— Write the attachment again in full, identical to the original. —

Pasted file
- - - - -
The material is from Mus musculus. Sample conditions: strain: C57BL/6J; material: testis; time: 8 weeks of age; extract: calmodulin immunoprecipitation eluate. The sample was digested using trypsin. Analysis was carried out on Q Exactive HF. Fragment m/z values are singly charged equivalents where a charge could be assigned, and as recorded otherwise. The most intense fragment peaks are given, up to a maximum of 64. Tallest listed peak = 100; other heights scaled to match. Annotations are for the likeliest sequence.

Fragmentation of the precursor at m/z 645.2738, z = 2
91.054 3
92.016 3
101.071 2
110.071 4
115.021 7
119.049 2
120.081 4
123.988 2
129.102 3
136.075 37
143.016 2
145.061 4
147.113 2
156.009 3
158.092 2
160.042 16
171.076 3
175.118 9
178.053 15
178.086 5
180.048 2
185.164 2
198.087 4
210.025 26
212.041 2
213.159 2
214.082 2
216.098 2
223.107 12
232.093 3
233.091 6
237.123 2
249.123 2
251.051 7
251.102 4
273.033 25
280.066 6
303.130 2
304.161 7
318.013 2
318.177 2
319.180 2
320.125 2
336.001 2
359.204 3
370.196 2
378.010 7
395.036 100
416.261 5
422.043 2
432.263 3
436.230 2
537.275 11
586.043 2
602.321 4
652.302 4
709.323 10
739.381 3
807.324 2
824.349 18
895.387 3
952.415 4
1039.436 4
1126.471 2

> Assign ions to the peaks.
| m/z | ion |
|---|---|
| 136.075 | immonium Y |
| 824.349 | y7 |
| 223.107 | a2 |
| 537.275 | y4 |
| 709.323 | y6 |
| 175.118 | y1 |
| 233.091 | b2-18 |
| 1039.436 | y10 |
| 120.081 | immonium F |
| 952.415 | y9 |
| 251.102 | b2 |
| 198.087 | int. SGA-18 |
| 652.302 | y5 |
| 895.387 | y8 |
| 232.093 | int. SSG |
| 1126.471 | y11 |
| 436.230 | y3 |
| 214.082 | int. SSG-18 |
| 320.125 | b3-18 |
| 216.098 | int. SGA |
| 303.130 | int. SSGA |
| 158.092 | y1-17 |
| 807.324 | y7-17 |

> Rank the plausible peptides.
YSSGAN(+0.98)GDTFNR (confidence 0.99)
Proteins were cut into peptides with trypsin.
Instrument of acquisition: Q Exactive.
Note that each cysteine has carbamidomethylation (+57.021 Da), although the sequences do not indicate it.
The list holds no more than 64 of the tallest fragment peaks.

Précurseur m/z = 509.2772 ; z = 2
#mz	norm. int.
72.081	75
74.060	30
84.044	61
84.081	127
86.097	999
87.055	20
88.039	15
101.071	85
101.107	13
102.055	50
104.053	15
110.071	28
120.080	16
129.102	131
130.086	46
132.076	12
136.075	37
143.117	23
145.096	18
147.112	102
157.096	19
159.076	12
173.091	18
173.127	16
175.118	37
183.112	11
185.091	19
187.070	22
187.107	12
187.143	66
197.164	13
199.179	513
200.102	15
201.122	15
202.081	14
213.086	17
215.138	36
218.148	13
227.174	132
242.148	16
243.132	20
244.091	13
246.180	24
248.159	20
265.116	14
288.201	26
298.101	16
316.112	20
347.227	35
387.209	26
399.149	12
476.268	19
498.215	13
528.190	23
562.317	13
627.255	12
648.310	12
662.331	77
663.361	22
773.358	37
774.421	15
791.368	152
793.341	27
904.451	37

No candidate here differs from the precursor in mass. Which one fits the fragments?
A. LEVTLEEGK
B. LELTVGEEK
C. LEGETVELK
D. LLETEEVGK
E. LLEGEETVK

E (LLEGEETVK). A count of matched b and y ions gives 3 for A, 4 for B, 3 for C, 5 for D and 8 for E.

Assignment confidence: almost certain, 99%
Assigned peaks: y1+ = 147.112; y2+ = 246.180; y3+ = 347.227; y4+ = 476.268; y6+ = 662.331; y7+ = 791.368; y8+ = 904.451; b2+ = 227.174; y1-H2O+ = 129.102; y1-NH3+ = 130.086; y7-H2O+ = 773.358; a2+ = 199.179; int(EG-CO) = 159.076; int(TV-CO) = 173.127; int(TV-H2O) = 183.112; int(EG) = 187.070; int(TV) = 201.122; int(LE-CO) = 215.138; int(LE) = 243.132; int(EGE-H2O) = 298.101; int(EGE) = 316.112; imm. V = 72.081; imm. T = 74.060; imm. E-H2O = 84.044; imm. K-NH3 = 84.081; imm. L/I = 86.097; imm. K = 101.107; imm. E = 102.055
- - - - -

The material is from Mus musculus. Sample conditions: strain: C57BL/6J; material: testis; time: 8 weeks of age; extract: calmodulin immunoprecipitation eluate. The sample was digested using trypsin. Analysis was carried out on Q Exactive HF. Fragment m/z values are singly charged equivalents where a charge could be assigned, and as recorded otherwise. The most intense fragment peaks are given, up to a maximum of 64. Tallest listed peak = 100; other heights scaled to match. Annotations are for the likeliest sequence.

Fragmentation of the precursor at m/z 645.2738, z = 2
91.054 3
92.016 3
101.071 2
110.071 4
115.021 7
119.049 2
120.081 4
123.988 2
129.102 3
136.075 37
143.016 2
145.061 4
147.113 2
156.009 3
158.092 2
160.042 16
171.076 3
175.118 9
178.053 15
178.086 5
180.048 2
185.164 2
198.087 4
210.025 26
212.041 2
213.159 2
214.082 2
216.098 2
223.107 12
232.093 3
233.091 6
237.123 2
249.123 2
251.051 7
251.102 4
273.033 25
280.066 6
303.130 2
304.161 7
318.013 2
318.177 2
319.180 2
320.125 2
336.001 2
359.204 3
370.196 2
378.010 7
395.036 100
416.261 5
422.043 2
432.263 3
436.230 2
537.275 11
586.043 2
602.321 4
652.302 4
709.323 10
739.381 3
807.324 2
824.349 18
895.387 3
952.415 4
1039.436 4
1126.471 2

> Assign ions to the peaks.
| m/z | ion |
|---|---|
| 136.075 | immonium Y |
| 824.349 | y7 |
| 223.107 | a2 |
| 537.275 | y4 |
| 709.323 | y6 |
| 175.118 | y1 |
| 233.091 | b2-18 |
| 1039.436 | y10 |
| 120.081 | immonium F |
| 952.415 | y9 |
| 251.102 | b2 |
| 198.087 | int. SGA-18 |
| 652.302 | y5 |
| 895.387 | y8 |
| 232.093 | int. SSG |
| 1126.471 | y11 |
| 436.230 | y3 |
| 214.082 | int. SSG-18 |
| 320.125 | b3-18 |
| 216.098 | int. SGA |
| 303.130 | int. SSGA |
| 158.092 | y1-17 |
| 807.324 | y7-17 |

> Rank the plausible peptides.
YSSGAN(+0.98)GDTFNR (confidence 0.99)
Proteins were cut into peptides with trypsin.
Instrument of acquisition: Q Exactive.
Note that each cysteine has carbamidomethylation (+57.021 Da), although the sequences do not indicate it.
The list holds no more than 64 of the tallest fragment peaks.

Précurseur m/z = 509.2772 ; z = 2
#mz	norm. int.
72.081	75
74.060	30
84.044	61
84.081	127
86.097	999
87.055	20
88.039	15
101.071	85
101.107	13
102.055	50
104.053	15
110.071	28
120.080	16
129.102	131
130.086	46
132.076	12
136.075	37
143.117	23
145.096	18
147.112	102
157.096	19
159.076	12
173.091	18
173.127	16
175.118	37
183.112	11
185.091	19
187.070	22
187.107	12
187.143	66
197.164	13
199.179	513
200.102	15
201.122	15
202.081	14
213.086	17
215.138	36
218.148	13
227.174	132
242.148	16
243.132	20
244.091	13
246.180	24
248.159	20
265.116	14
288.201	26
298.101	16
316.112	20
347.227	35
387.209	26
399.149	12
476.268	19
498.215	13
528.190	23
562.317	13
627.255	12
648.310	12
662.331	77
663.361	22
773.358	37
774.421	15
791.368	152
793.341	27
904.451	37

No candidate here differs from the precursor in mass. Which one fits the fragments?
A. LEVTLEEGK
B. LELTVGEEK
C. LEGETVELK
D. LLETEEVGK
E. LLEGEETVK

E (LLEGEETVK). A count of matched b and y ions gives 3 for A, 4 for B, 3 for C, 5 for D and 8 for E.

Assignment confidence: almost certain, 99%
Assigned peaks: y1+ = 147.112; y2+ = 246.180; y3+ = 347.227; y4+ = 476.268; y6+ = 662.331; y7+ = 791.368; y8+ = 904.451; b2+ = 227.174; y1-H2O+ = 129.102; y1-NH3+ = 130.086; y7-H2O+ = 773.358; a2+ = 199.179; int(EG-CO) = 159.076; int(TV-CO) = 173.127; int(TV-H2O) = 183.112; int(EG) = 187.070; int(TV) = 201.122; int(LE-CO) = 215.138; int(LE) = 243.132; int(EGE-H2O) = 298.101; int(EGE) = 316.112; imm. V = 72.081; imm. T = 74.060; imm. E-H2O = 84.044; imm. K-NH3 = 84.081; imm. L/I = 86.097; imm. K = 101.107; imm. E = 102.055